When choosing the materials for your new fireplace, there are a lot of things to consider. From price, to design, to the overall feel you’re going for, the simple task of creating your ideal fireplace isn’t always so simple. The biggest decision to make is what type of stone to use. So here we’re going to compare two of the most popular options, marble and limestone, and point out a few pros and cons for each:

Limestone

Overall – This is a highly versatile stone and can work with a lot of different designs, themes and styles. But, it’s typically reserved for more subtle tastes. It has a warm, soft and natural look, which makes it great for elegant understated rooms. It also pairs very well with wood furniture. You can keep it clean and simple for a nice smooth modern feel, or you can make it a bit more ornamental with intricate carving details. But limestone also works if you’re going for a more rustic look as well. In this case, you would probably want to look into using stacked limestone for that natural hand-crafted feel.

Maintenance – This is a soft and naturally absorbent stone, so limestone fireplaces require a sealant to keep them protected and looking fresh. They are also easy to clean with a little warm water and a neutral cleaner product.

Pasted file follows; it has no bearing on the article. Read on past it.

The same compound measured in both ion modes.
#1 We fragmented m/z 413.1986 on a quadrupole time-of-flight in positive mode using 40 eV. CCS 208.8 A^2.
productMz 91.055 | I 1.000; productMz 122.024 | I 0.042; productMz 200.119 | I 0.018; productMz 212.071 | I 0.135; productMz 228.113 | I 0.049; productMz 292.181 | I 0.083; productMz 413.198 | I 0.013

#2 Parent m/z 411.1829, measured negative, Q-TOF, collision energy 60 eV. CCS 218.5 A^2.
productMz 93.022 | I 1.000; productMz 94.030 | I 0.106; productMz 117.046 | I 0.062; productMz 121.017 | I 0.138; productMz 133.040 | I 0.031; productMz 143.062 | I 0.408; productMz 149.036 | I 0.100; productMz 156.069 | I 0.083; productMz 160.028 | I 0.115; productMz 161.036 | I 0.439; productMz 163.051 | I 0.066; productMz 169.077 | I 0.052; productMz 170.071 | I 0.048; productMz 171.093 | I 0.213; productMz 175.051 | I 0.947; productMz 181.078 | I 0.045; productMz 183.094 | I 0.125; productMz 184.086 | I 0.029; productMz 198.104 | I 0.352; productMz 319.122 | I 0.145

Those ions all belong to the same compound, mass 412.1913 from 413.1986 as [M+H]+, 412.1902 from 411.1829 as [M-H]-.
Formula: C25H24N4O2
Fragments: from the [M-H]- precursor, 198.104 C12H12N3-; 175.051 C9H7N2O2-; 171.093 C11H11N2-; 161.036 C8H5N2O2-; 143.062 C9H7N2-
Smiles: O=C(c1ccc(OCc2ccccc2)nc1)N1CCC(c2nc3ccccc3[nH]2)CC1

Pros:

  • Versatile
  • Durable
  • Relatively inexpensive

Cons:

  • Limited color variety (mostly neutrals)
  • The main drawback is that it has to be sealed. If not properly sealed, or if the seal is not maintained, your limestone fireplace can become susceptible to staining and scratches.

 

Marble

Overall – Marble is sleek, elegant and sophisticated. With it’s high-contrast striations and larger variety of colors, marble is a bolder choice than limestone. It definitely makes a statement. But, because of its history as the go-to stone for palaces, temples, and sculptures, marble evokes wealth and extravagance, making it slightly less versatile than limestone. Marble can be polished or honed to change the look of the stone for a more or less formal feel.

Maintenance – Marble is extremely durable and easy to maintain, but it also has to be sealed to protect against moisture and acidic products.

Pros:

  • Durable
  • Eye-catching
  • Larger color selection 

Cons:

  • More expensive than limestone
  • Also requires sealing

The main to do when looking into custom stone fireplaces is to really think about what you want the whole room to look like. What is the feeling and overall theme you are trying to create in this room? What kind of furniture will you have? Are you looking for upscale elegance? Old-world sophistication? Modern minimalism? Once you have a detailed vision in mind for the space, it should be fairly easy to choose the stone that fits right in with your personal style.

Marble vs Granite: How to Choose?

Marble and granite are both beautiful natural stone used in most homes and offices in a variety of architectural and interior design styles. However, they’re not exactly the same, and granite isn’t simply a cheaper substitute for marble. These stones have very different physical properties, different aesthetic qualities, and may be suitable for different applications.

 

Physical Properties & General Appearance